Separately, UN Secretary-General António Guterres said Wednesday that Iraq is moving toward “the full normalization” of relations with Kuwait through gestures like the repatriation of assets taken during the war, including 2,300 books, an archive of Kuwait Television videotapes, a sword, and a valuable painting.

Kuwaiti ambassador to the UN Mansour A. Al-Otaibi welcomed that effort and said the visit to Kuwait by Iraqi President Barham Salih earlier this week reflected the growing improvement of bilateral relations.


Nosy Diagnoses

Dogs have such an acute sense of smell that they are able to detect diseases like prostate cancer and diabetes.

Now scientists have discovered that man’s best friend can detect malaria infections through a person’s socks, the Guardian reported.

In research presented at the annual meeting of the American Society of Tropical Medicine and Hygiene in New Orleans, scientists used two trained dogs to sniff for malaria on footwear samples from Gambian schoolchildren.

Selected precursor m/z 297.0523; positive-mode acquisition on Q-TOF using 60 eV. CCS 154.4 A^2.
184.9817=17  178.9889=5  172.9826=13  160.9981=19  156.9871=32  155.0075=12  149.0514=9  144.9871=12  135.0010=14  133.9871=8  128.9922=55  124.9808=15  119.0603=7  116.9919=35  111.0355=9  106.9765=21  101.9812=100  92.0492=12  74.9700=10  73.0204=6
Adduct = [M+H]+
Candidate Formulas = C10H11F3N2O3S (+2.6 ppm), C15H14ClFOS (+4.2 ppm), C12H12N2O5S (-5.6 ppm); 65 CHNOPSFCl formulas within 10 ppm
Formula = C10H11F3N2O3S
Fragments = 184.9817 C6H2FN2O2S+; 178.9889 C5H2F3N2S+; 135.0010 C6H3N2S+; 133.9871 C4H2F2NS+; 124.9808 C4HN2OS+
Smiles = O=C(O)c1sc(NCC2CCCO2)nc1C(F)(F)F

Lead researcher Steven Lindsay told the Guardian that some people infected with the disease don’t display any symptoms, but they emit a particular odor that canine snouts can detect.

“Individuals that are infected with malaria parasites produce odors in their breath and from their skin that are specific signals,” he said.

The research had promising results. The pooches accurately identified the socks of children with malaria infections about 70 percent of the time and correctly assessed uninfected ones about 90 percent of the time.

The canines struggled, however, in cases where the parasite had reached a reproductive stage giving rise to cells that would later develop into male and female sex cells.

Lindsay argued that the parasite could produce a different odor at this stage. He emphasized that more tests were needed to have dogs spot different strains of malaria – and in real people instead of footwear.